Feb. 7, 2006--Small-business advocates are speaking up in support of a controversial Environmental Protection Agency proposal that would relax reporting requirements for companies with low toxic-release volumes.

The proposed changes to the Toxic Release Inventory requirements are now nearing the end of the EPA's internal rulemaking process. The official commenting period ended in January, but members of the Senate and environmental groups are continuing to raise their opposition.

The current system requires all businesses possessing toxic substances to annually itemize their releases into the environment; this data constitutes the Toxic Release Inventory (TRI). Only companies with fewer than 500 pounds of non-PBT (persistent, bio-accumulative, and toxic) release are permitted to use an abbreviated reporting form (Form A instead of Form R). Under the proposed change, the exemption would extend to non-PBT releases 10 times that weight and also to companies with zero PBT release, allowing a larger volume of toxins to go unreported -- potentially streamlining the process for both small companies and the EPA.

Opponents to the change defend the current requirements and stress the success that it has had in curbing pollution. "The volume of toxic material released annually in the United States has fallen by an estimated 59% since the annual disclosure requirement went into effect in 1998, six U.S. senators wrote on Nov. 10, 2005, to EPA Administrator Stephen Johnson. Additionally, they point out, the TRI aids public health officials, academics, first responders, investors and local citizens in making informed decisions.

As environmental groups and the six U.S. senators -- Sen. John McCain (R-Ariz.), Sen. Hillary Rodham Clinton (D-N.Y.), Sen. Barack Obama (D-Ill.), Sen Jim Jeffords (I-Vt.), Sen. Barbara Boxer (D-Calif.), Sen. Ron Wyden (D-Ore.) -- voice their concerns, supporters of the change are also trying to make themselves heard. The Small Business Administration and the National Federation of Independent Businesses (NFIB) have released a series of statements and op-ed pieces explaining why the system needs change.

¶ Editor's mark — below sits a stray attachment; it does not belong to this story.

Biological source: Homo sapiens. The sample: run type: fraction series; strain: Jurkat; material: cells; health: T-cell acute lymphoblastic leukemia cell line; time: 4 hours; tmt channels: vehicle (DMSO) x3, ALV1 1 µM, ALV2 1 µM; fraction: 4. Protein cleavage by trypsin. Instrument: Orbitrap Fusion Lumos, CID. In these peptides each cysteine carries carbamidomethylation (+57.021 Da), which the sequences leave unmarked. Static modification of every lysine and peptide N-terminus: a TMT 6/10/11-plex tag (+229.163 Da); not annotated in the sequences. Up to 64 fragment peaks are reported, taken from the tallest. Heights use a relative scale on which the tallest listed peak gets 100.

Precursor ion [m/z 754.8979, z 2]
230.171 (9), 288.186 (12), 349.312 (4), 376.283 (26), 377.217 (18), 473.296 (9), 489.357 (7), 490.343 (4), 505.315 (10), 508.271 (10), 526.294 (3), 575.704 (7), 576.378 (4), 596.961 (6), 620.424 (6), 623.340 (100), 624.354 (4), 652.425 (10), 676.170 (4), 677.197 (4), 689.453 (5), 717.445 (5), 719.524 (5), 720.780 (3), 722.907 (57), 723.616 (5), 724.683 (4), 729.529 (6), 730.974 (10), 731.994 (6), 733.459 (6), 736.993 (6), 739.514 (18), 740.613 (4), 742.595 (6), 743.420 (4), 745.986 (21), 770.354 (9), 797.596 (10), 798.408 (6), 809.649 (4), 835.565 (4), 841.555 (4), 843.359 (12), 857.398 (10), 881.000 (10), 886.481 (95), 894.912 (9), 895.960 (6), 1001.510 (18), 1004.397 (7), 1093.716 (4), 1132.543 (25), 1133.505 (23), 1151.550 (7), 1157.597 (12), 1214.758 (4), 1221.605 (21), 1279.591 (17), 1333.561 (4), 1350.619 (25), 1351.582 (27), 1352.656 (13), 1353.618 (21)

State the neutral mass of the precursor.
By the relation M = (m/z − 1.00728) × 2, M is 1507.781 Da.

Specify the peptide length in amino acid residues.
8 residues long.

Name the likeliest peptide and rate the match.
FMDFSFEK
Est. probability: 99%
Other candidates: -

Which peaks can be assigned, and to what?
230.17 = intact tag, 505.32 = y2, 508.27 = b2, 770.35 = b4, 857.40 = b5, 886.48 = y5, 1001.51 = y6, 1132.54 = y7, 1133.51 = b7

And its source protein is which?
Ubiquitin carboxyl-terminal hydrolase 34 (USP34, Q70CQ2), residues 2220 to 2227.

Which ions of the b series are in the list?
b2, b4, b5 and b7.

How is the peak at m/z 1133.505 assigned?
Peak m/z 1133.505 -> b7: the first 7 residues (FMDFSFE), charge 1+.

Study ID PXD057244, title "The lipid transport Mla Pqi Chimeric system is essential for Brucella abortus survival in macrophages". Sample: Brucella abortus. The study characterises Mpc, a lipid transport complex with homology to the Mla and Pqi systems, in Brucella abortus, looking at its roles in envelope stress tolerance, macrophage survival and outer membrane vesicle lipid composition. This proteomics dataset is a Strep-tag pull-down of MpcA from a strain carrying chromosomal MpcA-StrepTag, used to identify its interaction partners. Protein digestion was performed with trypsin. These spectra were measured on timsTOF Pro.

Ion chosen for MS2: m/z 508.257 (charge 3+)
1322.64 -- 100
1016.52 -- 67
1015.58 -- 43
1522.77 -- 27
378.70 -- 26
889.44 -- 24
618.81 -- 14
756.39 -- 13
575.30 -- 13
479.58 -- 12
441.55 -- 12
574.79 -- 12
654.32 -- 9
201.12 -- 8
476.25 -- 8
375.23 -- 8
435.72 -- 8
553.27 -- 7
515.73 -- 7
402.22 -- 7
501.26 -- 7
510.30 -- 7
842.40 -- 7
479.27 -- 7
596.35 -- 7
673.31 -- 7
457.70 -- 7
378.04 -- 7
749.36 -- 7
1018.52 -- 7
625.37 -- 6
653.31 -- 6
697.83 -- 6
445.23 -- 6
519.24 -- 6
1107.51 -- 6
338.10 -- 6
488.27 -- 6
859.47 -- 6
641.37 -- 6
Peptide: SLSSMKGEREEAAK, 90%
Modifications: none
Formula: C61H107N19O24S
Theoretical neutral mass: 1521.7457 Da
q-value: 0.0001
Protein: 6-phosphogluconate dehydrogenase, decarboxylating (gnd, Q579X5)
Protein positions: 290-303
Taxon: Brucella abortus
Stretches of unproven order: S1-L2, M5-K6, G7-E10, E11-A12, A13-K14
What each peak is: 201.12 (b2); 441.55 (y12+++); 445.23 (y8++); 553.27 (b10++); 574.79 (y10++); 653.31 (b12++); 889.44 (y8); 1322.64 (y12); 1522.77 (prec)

Andrew M. Langer, manager of regulatory policy for the NFIB, a Washington, D.C.-based lobby, casts doubt how much current TRI reporting directly benefits the environment, arguing in a Jan. 10 USA Today op-ed that it's "a paperwork regulation -- an exercise in environmental accounting and one that, for small businesses especially, is confusing, complex and incredibly time-consuming.

The problem with current TRI regulations, Langer wrote in the same op-ed, is that "it treats the smallest of small businesses the same as it does large companies, ignoring "the well-recognized disparities that exist between [them].

A Jan. 17 NFIB statement in support of the rules change made a similar argument, noting that "a neighborhood auto repair shop fills out the same set of forms as a huge oil refinery.

The EPA estimates that reducing the administrative burden would provide relief to 33% of reporting companies and could save small companies 165,000 hours a year. Upon request, the EPA provided the Senate with a state-by-state list of hundreds of companies that would benefit.

While many companies are pleased by the prospect of reducing administrative expenditure, other affected companies view the extensive reports as more of a corporate responsibility than a burden.

In a related attempt to further improve TRI reporting, the EPA is seeking to switch to alternate-year reporting, which, they insist, will free money that can be reinvested in TRI software, analysis, and Web-based reporting.